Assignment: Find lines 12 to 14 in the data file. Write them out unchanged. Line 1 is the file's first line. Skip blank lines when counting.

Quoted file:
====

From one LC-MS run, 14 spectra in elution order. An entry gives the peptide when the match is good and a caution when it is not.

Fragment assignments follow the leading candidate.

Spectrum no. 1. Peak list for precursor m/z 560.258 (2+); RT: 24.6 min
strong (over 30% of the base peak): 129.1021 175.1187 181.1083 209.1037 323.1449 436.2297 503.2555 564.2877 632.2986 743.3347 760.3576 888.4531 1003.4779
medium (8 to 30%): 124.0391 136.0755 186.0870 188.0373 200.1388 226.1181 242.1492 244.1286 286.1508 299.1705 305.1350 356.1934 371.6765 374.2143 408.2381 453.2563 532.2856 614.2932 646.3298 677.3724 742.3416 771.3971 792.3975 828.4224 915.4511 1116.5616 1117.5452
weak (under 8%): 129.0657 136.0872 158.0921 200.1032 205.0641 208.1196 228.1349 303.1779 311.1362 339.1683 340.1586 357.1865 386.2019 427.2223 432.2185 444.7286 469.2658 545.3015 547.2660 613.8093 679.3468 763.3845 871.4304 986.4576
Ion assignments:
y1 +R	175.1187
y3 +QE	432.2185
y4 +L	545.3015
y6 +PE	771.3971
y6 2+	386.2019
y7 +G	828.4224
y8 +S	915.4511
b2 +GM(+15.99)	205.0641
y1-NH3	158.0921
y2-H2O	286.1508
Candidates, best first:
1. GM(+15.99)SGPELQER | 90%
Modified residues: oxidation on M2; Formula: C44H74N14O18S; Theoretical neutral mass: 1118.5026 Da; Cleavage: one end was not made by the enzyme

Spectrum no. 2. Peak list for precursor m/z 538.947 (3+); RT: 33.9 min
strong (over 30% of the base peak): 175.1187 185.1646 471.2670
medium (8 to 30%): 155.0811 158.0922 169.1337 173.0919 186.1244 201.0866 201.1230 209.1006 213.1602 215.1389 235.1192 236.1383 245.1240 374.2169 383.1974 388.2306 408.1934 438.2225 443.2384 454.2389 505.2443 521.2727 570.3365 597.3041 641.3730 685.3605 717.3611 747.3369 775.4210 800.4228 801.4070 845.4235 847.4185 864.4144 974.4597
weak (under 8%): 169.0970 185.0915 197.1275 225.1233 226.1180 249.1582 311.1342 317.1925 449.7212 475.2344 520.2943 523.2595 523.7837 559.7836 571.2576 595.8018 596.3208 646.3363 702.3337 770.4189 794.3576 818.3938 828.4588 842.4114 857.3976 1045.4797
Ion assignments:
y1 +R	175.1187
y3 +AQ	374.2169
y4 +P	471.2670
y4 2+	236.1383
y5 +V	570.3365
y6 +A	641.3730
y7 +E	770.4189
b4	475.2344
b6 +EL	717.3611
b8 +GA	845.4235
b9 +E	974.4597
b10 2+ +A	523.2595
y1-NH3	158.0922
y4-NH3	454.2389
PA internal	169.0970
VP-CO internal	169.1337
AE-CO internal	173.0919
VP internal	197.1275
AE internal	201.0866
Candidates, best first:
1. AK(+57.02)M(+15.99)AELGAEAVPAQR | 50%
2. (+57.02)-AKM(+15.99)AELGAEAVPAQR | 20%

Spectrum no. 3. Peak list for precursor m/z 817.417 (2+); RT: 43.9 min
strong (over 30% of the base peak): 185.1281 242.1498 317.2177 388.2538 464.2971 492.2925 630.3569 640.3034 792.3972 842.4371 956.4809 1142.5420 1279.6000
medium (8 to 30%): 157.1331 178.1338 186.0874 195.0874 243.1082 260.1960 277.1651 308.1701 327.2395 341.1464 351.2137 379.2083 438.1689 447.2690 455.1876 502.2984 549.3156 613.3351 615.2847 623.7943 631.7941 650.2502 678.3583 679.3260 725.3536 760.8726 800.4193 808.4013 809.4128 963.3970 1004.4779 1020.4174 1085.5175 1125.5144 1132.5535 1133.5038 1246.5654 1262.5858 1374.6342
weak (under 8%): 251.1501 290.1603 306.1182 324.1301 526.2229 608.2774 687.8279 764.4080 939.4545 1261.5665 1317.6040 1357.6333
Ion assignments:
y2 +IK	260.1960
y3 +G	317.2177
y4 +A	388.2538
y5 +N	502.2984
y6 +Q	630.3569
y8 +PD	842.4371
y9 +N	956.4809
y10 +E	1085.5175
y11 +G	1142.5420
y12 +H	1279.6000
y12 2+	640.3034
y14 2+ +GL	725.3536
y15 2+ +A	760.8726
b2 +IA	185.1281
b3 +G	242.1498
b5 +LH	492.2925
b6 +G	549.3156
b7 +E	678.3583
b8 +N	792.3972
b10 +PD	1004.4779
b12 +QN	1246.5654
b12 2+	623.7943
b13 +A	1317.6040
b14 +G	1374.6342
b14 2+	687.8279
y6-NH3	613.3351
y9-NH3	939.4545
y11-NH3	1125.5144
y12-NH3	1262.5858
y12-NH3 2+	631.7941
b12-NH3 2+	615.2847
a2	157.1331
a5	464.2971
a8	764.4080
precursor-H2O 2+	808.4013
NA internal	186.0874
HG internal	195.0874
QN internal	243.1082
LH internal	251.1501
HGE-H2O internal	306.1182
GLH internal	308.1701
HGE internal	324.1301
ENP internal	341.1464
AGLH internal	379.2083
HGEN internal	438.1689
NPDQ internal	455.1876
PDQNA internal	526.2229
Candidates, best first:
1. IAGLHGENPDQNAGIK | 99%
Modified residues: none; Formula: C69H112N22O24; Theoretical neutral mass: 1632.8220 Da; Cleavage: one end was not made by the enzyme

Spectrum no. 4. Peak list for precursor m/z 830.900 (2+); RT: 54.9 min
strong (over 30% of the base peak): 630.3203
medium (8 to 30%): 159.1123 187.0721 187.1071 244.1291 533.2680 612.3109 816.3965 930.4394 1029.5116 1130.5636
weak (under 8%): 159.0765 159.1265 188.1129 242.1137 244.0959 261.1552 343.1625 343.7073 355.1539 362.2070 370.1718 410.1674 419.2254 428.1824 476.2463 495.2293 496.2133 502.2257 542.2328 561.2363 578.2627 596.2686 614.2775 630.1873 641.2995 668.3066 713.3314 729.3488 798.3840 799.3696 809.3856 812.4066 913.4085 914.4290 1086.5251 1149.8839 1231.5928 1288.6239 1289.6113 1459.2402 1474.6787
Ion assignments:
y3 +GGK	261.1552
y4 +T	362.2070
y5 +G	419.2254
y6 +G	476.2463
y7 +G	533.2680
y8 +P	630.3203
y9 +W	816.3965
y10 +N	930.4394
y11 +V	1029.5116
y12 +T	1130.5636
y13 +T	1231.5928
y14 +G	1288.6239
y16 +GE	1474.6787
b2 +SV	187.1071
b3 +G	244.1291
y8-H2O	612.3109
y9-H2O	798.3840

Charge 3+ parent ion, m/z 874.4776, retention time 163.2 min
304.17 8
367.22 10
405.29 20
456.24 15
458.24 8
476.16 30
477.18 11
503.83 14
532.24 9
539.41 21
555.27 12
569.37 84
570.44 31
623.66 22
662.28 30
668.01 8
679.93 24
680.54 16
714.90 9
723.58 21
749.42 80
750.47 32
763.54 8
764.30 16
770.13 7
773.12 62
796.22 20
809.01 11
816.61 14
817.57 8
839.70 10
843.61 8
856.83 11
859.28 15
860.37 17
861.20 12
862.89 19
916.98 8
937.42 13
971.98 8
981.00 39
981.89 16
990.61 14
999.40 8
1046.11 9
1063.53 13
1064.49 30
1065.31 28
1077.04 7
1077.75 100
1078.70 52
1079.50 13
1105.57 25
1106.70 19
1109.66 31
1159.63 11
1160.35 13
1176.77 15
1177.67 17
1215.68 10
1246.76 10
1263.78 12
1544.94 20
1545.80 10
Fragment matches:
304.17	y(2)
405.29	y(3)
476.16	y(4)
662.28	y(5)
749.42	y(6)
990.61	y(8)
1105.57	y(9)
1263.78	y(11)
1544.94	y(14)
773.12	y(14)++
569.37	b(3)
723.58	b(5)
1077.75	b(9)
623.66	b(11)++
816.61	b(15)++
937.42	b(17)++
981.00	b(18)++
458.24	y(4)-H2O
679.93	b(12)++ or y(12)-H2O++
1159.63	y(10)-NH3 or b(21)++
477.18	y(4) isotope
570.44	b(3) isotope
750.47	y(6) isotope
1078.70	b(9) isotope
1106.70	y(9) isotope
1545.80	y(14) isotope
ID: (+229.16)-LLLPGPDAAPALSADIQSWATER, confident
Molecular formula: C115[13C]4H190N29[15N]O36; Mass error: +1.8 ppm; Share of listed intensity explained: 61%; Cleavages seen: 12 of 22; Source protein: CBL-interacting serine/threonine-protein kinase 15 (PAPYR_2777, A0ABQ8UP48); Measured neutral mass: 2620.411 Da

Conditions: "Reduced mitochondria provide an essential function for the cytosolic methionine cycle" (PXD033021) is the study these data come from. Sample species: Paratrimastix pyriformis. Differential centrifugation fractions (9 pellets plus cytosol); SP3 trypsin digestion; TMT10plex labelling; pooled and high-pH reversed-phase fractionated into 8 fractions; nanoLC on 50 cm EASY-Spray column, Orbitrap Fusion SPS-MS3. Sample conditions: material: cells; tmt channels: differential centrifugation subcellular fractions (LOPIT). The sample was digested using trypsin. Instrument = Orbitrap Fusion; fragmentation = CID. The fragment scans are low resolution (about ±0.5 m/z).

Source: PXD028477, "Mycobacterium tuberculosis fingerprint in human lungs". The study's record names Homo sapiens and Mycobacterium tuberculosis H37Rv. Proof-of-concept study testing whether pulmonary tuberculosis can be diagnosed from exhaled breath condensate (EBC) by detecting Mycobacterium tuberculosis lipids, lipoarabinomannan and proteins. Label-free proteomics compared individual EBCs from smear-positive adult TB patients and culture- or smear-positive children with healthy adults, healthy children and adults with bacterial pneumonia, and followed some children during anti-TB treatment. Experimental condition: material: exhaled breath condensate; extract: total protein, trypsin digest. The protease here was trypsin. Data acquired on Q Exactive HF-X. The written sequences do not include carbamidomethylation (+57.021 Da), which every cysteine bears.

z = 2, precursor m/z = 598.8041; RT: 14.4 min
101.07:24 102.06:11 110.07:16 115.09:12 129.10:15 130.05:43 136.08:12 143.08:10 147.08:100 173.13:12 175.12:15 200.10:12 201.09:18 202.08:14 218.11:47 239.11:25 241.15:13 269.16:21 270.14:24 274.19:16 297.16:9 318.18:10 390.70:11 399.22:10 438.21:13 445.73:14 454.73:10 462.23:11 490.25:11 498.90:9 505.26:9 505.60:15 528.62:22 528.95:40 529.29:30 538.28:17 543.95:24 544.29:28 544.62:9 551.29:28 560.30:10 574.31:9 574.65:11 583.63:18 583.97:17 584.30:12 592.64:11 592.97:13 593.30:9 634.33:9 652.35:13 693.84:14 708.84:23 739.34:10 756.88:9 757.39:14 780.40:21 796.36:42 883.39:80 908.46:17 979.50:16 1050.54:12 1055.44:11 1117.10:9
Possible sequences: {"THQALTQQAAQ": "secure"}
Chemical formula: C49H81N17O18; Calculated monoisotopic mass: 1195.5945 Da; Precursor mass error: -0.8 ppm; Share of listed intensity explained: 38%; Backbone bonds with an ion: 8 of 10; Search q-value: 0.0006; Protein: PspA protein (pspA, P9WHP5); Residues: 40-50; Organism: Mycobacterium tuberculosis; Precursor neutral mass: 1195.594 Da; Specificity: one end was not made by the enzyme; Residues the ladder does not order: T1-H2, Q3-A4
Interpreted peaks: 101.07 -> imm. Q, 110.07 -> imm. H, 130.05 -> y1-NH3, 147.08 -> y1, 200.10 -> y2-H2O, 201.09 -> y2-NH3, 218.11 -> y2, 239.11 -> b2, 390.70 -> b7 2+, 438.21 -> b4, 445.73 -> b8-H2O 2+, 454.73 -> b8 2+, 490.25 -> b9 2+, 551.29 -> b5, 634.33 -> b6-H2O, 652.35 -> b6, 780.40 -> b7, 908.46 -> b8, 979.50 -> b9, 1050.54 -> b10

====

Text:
y6 2+	386.2019
y7 +G	828.4224
y8 +S	915.4511